Wednesday, 28 September 2011

Back from the brink: endangered species successes

Human interaction with endangered species isn't always a death sentence for the animals. With careful coaxing and vigilance, some species have been brought back from the edge of extinction to thrive once again.

KNOWN LOCALLY AS 'AL MAHA', the Arabian oryx (Oryx leucoryx) is a regal-looking beast that features in Arabic poetry and paintings. Once common, this large antelope has wide hooves that allow it to move across shifting sands, and the reputed ability to smell water from many kilometres away. During the 20th century, hunting took a heavy toll and when the last wild individual was shot in 1972, the species was declared 'extinct in the wild'.

That could have been the final chapter of the oryx's story, but the species was of symbolic significance to many in the Arabian peninsula. A few animals, caught as wild numbers dwindled, were brought together with oryxes from royal collections in Abu Dhabi, Qatar and Saudi Arabia. Successful breeding programs saw the captive herd grow. In Oman in 1982, the first oryx were reintroduced to their traditional lands.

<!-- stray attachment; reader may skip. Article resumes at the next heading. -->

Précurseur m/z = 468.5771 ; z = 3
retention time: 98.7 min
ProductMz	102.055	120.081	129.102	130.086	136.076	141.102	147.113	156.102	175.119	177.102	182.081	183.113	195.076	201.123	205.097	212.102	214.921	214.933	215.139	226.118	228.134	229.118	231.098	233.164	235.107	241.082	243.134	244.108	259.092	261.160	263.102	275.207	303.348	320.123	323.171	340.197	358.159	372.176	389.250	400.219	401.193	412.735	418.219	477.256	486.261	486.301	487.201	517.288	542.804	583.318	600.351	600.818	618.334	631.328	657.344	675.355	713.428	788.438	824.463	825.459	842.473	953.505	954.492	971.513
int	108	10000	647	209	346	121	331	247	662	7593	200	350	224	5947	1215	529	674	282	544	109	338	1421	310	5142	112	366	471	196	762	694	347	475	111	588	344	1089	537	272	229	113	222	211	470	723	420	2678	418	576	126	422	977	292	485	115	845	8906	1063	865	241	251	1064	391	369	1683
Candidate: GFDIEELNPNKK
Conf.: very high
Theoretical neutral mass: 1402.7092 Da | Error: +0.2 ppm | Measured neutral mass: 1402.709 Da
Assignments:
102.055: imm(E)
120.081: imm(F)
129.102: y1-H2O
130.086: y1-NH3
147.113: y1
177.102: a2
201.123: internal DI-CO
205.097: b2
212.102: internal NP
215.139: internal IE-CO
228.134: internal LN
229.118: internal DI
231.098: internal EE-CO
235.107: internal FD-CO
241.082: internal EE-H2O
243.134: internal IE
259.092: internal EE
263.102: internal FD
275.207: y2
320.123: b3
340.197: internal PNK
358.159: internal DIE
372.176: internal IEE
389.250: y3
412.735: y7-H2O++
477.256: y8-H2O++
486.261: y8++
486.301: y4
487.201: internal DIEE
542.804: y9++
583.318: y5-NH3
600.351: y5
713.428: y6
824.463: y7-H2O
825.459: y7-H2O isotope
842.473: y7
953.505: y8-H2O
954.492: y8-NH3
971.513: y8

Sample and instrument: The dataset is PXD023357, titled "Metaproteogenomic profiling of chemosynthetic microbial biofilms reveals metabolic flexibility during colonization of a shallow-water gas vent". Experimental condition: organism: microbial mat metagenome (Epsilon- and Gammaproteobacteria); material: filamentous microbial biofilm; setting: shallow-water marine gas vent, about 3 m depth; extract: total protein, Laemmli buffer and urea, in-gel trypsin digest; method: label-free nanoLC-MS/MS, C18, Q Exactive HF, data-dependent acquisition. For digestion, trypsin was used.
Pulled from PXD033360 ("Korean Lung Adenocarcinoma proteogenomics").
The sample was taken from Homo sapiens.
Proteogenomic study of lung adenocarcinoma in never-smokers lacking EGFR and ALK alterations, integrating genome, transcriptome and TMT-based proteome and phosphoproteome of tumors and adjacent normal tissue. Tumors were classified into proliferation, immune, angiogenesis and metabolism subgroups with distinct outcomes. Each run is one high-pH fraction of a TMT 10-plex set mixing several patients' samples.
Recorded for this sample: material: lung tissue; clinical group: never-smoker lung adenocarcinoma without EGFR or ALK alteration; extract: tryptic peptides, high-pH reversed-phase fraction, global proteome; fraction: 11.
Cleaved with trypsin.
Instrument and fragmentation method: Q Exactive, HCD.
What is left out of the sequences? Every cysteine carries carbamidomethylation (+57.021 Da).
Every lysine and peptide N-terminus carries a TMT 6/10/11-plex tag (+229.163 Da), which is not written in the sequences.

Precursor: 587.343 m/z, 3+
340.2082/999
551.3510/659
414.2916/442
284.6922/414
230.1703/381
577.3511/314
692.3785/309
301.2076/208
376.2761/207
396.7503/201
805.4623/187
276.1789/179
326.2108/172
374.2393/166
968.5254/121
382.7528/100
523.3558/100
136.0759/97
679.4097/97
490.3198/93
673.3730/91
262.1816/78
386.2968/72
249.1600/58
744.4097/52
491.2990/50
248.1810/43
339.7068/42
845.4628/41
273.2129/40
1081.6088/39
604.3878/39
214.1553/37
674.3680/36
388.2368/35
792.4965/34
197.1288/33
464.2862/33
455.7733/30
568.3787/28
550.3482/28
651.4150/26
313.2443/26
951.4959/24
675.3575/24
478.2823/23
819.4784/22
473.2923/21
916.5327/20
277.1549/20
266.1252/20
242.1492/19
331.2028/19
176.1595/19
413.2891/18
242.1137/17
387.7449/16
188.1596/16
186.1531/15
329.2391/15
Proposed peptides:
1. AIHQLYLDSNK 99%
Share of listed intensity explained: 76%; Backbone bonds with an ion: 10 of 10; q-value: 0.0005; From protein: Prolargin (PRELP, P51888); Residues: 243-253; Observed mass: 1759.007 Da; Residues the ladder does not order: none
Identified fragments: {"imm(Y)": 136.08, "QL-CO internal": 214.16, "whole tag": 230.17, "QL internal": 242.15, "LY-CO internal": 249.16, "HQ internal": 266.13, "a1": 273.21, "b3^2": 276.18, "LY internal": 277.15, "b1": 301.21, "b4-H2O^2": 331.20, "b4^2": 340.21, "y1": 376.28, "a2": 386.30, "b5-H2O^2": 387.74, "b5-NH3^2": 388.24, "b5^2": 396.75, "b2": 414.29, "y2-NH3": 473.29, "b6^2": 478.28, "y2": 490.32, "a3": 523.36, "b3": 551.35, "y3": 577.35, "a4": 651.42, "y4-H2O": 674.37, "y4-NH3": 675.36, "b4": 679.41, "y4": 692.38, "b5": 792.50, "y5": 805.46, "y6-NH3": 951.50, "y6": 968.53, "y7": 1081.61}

In June 2011 the International Conservation Union, IUCN, announced that the number of wild oryx had hit the 1,000 mark and that the species was well on the way to recovery. It has been reclassified from 'endangered' to 'vulnerable' - the biggest success ever for an animal that was once classified as 'extinct in the wild'.

"To have brought the Arabian oryx back from the brink of extinction is a major feat and a true conservation success story," said Razan Khalifa Al Mubarak, director general of the Environment Agency-Abu Dhabi. "One which we hope will be repeated many times over for other threatened species."

Captive breeding programs have had notable successes in many parts of the world. In the US a private captive breeding program brought another large, iconic beast, the American bison (Bison bison), back from the edge of extinction in the late 1800s. Today around 30,000 live in the wild, while another 30,000 are found on commercial ranching operations.

In Australia the helmeted honeyeater (Lichenostomus melanops), a beautiful yellow and black creature that is the bird emblem of Victoria, dwindled to as few as 50 individuals in 1990. A captive breeding program at the Healesville Sanctuary has seen this bird saved from going over the brink. Although it only numbers 80 even now, the 20 or so birds released each year are keeping this species alive, and volunteers are working around the clock to help this number climb.

Read on...

By John Pickrell
ABC Environment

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